• 3. Journal of Education and Practice www.iiste.org ISSN 2222-1735 (Paper) ISSN 2222-288X (Online) Vol 2, No 11&12, 2011 Selection of Sample: The sample of present study was drawn randomly from Kendriya Vidyalaya of Jammu district. In the present study 59 male and 91 female teachers, 150 in total, working in different branches of Kendriya Vidyalayas were examined. Selection of tools: There were two instruments used in gathering data needed in the study namely: In the present study English version of teacher’s value inventory was used to test the values. It has been developed and validated by Dr. (Mrs) Harbhajan L. Singh and S.P. Ahluwalia. It is a reliable and valid tool in the Indian conditions for the teachers. The present teacher values inventory has been originally constructed for teachers specially and standardized on teachers working in Kendriya Vidyalayas. It has been prepared on the six values the theoretical, economic, aesthetic, social, Political and religious. The classification is based directly upon Edward Strangers ‘types of men’ (1928). The value categories may briefly be described as below.1)Theoretical -Characterized by a dominant interest in the discovery of truth and by an empirical, critical and rational intellectual approach.2)Economic-Emphasizing useful and practical values, characterized by dominance in money matter.3)Aesthetic-Placing the highest value on form and harmony, showing an interest in and enjoying fine arts and music etc.4)Social-Love of service to People, consisting mainly of altruism and Philanthropy.5)Political-Primarily interested in personal power, influence and renown.6)Religious-Faith in God and interest in activities and rituals concerned with one’s own religion. This description differs from that of Allport Vernon’s religious value in the sense that more outward rituals have been emphasized which felt necessary was keeping in view the Indian conditions.The Inventory consists of 25 questions each questions has six alternative answers which are to be arranged by the participating teachers in order of preferences according to their choices.2 Dixit Job satisfaction scale (DJSS) developed and validated by Merra Dixit. Items were formulated keeping in view the nature and conditions of primary and secondary teachers, on the basis of information gathered from the teachers themselves. Thus a preliminary form of a Likert type five point scale having items was constructed. Scoring is on a five point scale form one to five (1 to 5n). for the response of “strongly Agree” scoring 1, and for “Disagree” it is 2, for “undecided ” 3 marks are allotted and for “Agree” scoring is 4 and for “strongly Disagree” it is 5. THE VALUE OF N, MEAN, S.D., SEDM AND T-RATIO COMPUTED FOR JOB SATISFACTION AND VALUES AMONG MALE TEACHERS OF KENDRIYA VIDYALAYAS. Values N M S.D SEDM t - ratio TH 15 89.6 14.38 4.93 0.72 Insignificant TL 44 93.14 17.04 EH 15 84 10.55 3.33 0.14 Insignificant EL 44 84.48 11.28 AH 15 88.33 9.02 2.94 0.54 Insignificant AL 44 89.91 10.04 SH 15 93.2 7.91 2.21 0.15 Insignificant SL 44 93.54 7.19 www.iiste.org 19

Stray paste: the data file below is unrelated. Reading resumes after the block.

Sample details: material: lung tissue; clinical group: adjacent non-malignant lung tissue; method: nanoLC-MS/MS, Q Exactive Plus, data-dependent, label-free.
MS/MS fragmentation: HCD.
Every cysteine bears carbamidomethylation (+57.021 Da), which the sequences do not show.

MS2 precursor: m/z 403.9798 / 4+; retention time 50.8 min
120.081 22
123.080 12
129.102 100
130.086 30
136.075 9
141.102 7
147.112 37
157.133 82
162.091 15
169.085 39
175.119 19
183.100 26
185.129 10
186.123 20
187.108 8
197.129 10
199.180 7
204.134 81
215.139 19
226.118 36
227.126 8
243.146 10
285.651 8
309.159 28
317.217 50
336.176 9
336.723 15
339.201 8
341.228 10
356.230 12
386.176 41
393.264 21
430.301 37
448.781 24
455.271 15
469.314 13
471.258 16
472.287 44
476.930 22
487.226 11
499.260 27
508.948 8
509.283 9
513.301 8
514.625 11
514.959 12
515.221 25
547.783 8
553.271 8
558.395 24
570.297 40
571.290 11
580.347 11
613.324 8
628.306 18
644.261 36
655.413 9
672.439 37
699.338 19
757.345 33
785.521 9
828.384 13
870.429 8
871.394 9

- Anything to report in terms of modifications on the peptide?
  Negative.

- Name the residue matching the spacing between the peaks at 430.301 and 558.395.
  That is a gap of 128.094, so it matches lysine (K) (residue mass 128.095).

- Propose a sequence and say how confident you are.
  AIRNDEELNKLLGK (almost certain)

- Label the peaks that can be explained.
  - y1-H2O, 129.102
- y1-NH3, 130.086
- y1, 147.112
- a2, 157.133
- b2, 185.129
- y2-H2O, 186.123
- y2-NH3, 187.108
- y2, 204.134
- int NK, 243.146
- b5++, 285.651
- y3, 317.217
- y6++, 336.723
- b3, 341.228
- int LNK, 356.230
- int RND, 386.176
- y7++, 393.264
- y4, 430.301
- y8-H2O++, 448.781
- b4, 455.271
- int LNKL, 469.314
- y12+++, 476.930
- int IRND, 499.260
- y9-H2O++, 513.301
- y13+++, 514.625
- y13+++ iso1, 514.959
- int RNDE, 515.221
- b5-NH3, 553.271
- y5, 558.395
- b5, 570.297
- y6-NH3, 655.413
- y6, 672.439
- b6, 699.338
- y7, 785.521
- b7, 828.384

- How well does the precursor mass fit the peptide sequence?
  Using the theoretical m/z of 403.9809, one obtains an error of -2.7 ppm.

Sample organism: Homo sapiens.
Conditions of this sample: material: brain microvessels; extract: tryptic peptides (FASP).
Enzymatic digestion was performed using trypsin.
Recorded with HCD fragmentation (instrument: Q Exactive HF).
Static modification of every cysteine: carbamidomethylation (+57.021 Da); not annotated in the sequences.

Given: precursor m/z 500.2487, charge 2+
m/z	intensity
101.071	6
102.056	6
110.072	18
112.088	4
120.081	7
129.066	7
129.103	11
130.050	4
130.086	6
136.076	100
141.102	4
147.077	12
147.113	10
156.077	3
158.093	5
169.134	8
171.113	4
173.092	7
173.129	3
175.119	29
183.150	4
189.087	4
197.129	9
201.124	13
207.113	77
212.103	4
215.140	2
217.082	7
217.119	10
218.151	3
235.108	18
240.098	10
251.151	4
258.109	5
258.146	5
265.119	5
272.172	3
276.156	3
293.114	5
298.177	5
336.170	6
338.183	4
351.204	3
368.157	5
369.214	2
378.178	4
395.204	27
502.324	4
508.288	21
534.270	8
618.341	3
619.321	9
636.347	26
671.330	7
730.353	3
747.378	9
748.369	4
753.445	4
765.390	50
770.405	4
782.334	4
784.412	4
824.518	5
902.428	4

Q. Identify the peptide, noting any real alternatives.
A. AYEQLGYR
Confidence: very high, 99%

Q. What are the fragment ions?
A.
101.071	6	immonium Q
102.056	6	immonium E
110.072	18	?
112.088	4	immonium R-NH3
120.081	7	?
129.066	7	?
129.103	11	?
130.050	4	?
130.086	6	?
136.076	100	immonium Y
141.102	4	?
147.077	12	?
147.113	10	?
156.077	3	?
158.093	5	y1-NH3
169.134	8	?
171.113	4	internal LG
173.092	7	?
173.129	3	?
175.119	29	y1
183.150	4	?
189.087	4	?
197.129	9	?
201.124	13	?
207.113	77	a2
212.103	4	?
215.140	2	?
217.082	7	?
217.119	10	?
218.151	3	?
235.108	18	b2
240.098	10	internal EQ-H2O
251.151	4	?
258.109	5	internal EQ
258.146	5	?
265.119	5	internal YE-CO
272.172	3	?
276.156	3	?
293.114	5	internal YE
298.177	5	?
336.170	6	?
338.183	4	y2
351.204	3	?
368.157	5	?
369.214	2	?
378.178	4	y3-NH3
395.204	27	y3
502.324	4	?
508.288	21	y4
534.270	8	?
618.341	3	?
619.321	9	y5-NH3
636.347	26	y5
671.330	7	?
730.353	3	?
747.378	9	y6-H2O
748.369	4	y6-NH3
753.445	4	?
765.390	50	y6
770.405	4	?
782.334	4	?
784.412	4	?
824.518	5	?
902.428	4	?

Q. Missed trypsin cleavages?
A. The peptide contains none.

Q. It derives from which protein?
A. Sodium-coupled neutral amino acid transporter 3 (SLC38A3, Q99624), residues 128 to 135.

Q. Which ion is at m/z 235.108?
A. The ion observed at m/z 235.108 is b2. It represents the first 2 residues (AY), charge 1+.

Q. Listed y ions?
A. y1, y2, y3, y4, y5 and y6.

• 4. Journal of Education and Practice www.iiste.orgISSN 2222-1735 (Paper) ISSN 2222-288X (Online)Vol 2, No 11&12, 2011PH 15 82.07 7.95 2.63 1.00 InsignificantPL 44 79.45 9.03RH 15 88.8 8.4 2.60 0.58 InsignificantRL 44 87.29 8.73INTERPRETATIONPursual of table 1 reveal that the value of t for highly Job satisfied male and low Job satisfied maleteachers working in Kendriya Vidyalayas is 8.89 which is significant at 0.01.This means there aresignificant differences in values among Highly Job satisfied male and Low Job satisfied male teachers.Hence the hypothesis that there will be no significant differences in Job satisfaction and values amongmale teachers working in Kendriya Vidyalayas is rejected. Pursual of table 1 reveal that the value of t for theoretical value among highly Job satisfied male andlow Job satisfied male teachers working in Kendriya Vidyalayas is 0.72 which is insignificant. Thismeans that there are insignificant differences in theoretical value among Highly Job satisfied male andLow Job satisfied male teachers. Hence the hypothesis that there will be no significant differences isaccepted.Pursual of table 1 reveal that the value of t for economic value among highly Job satisfied male andlow Job satisfied male teachers working in Kendriya Vidyalayas is 0.14 which is insignificant. Thismeans that there are no significant differences in economic value among Highly Job satisfied male andLow Job satisfied male teachers. Hence the hypothesis that there will be no significant differences isaccepted.Pursual of table 1 reveal that the value of t for aesthetic value among highly Job satisfied male and lowJob satisfied male teachers working in Kendriya Vidyalayas is 0.54 which is insignificant. This meansthat there are no significant differences in aesthetic value among Highly Job satisfied male and LowJob satisfied male teachers. Hence the hypothesis that there will be no significant differences isaccepted.Pursual of table 1 reveal that the value of t for social value among highly Job satisfied male and lowJob satisfied male teachers working in Kendriya Vidyalayas is 0.15 which is insignificant. This meansthat there are no significant differences in social value among Highly Job satisfied male and Low Jobsatisfied male teachers. Hence the hypothesis that there will be no significant differences is accepted.Pursual of table 1 reveal that the value of t for Political value among highly Job satisfied male and lowJob satisfied male teachers working in Kendriya Vidyalayas is 1.00 which is insignificant. This meansthat there are no significant differences in Political value among Highly Job satisfied male and Low Jobsatisfied male teachers. Hence the hypothesis that there will be no significant differences is accepted.Pursual of table 1 reveal that the value of t for Religious value highly Job satisfied male and low Job asatisfied male teacher working in Kendriya Vidyalayas is 0.58 which is insignificant. This means thatthere are no significant differences in Religious value among Highly Job satisfied male and Low Jobsatisfied male teachers. Hence the hypothesis that there will be no significant differences is accepted.Table2The value of N, mean, S.D., SEDM and t-ratio computed for job satisfaction and valuesamong female teachers of Kendriya Vidyalayaswww.iiste.org 20